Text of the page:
5 drinks that taste ’eeew’ but are surprisingly good for you

5 drinks that taste ’eeew’ but are surprisingly good for you


Not all healthy things taste good, some are hard to swallow even though the health benefits can not be denied.

Take a look at some of the health drinks that are disgusting to down but good for you.


The fermented drink is said to improve your digestion by rebalancing your gut bacteria, and it increases your energy levels and even helps you deal with stress.

The Big Book of Kombucha also describes it as an adaptogen, meaning it helps the body achieve balance and decreases the negative effects of stress.

Though you’ll often, if not always, get a slimy strand of bacterial culture when you sip (it’s totally normal, and good for you!), the most shocking part about it is seen when you brew it at home or go behind the scenes at a production plant.

Baby mice wine

This health tonic is mainly found in China. It’s made by drowning infant mice in rice wine and then letting it ferment and absorb the rodent flavour. Chefspencil explains that in ancient times when villagers ran out of money to buy medicine for their ailments, they turned to this traditional wine to deal with diseases.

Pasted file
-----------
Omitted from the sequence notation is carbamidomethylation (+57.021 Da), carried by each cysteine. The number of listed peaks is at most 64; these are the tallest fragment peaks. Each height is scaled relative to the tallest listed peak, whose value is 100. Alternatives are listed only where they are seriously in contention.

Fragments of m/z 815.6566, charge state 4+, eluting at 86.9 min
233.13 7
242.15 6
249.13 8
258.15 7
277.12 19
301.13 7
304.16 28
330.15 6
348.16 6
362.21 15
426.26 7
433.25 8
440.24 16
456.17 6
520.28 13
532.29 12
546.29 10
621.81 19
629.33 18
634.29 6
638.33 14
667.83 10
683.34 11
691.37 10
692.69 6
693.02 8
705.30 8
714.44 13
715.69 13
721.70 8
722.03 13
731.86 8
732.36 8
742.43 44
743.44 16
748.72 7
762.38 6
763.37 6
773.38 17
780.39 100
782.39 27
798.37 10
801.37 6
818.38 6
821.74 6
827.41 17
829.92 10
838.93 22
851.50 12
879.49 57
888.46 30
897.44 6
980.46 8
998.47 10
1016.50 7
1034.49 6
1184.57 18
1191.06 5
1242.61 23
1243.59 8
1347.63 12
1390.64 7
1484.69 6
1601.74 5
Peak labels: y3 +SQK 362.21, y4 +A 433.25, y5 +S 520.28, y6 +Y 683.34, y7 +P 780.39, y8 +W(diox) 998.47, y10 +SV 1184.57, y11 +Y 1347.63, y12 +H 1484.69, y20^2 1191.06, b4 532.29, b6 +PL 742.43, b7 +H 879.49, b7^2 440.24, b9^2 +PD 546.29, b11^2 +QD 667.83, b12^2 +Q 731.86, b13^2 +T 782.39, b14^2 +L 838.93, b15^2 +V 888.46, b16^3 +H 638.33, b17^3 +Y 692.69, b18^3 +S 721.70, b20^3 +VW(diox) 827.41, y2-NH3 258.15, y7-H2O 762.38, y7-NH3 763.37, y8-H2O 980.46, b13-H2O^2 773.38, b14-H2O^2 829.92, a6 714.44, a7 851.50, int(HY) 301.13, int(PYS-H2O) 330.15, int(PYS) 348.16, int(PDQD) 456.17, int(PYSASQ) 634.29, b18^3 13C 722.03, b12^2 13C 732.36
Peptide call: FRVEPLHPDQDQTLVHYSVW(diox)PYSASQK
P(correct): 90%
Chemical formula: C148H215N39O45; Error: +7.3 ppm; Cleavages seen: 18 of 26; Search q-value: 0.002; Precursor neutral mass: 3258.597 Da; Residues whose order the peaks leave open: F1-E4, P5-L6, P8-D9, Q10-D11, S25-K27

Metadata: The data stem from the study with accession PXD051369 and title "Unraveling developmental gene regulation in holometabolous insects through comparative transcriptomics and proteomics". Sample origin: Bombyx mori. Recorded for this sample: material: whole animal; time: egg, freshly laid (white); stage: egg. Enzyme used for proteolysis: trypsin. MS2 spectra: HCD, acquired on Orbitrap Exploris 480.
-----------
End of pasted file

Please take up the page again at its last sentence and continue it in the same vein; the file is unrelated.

The strange concoction apparently has many healing properties that include curing hepatic and liver disease as well as asthma.

Potato juice

According to Chefspencil, people in the fitness blogosphere are actually juicing raw potatoes and drinking it for health benefits. The claims include the idea that potato juice “de-acidifies” your body and helps to cure gastric ulcers.

The only trouble is, the idea of changing the acid pH level in your body has been thoroughly debunked.


Kumis is the ancient Turkic word for fermented horse milk. The drink is similar to kefir, but because it’s made from horse milk, which has more sugar in it than that from cows or goats, it has a higher level of alcohol when fermented.

If it’s distilled into a spirit it becomes araka or arkhi, with a light body and a slightly sour flavour, with an after-taste reminiscent of almonds. Its origins come from ancient Mongolia, but it has spread throughout Central Asia over time.

Coffee and orange juice

Adding butter to your coffee is weird enough, but combining orange juice and coffee is really out there. At Infusion Coffee & Tea in Tempe, Arizona, though, a coffee-orange juice combination is on the menu as SprOJ.

The Phoenix New-Times described the taste as “strangely neutral,” which doesn’t exactly sound like a winning review.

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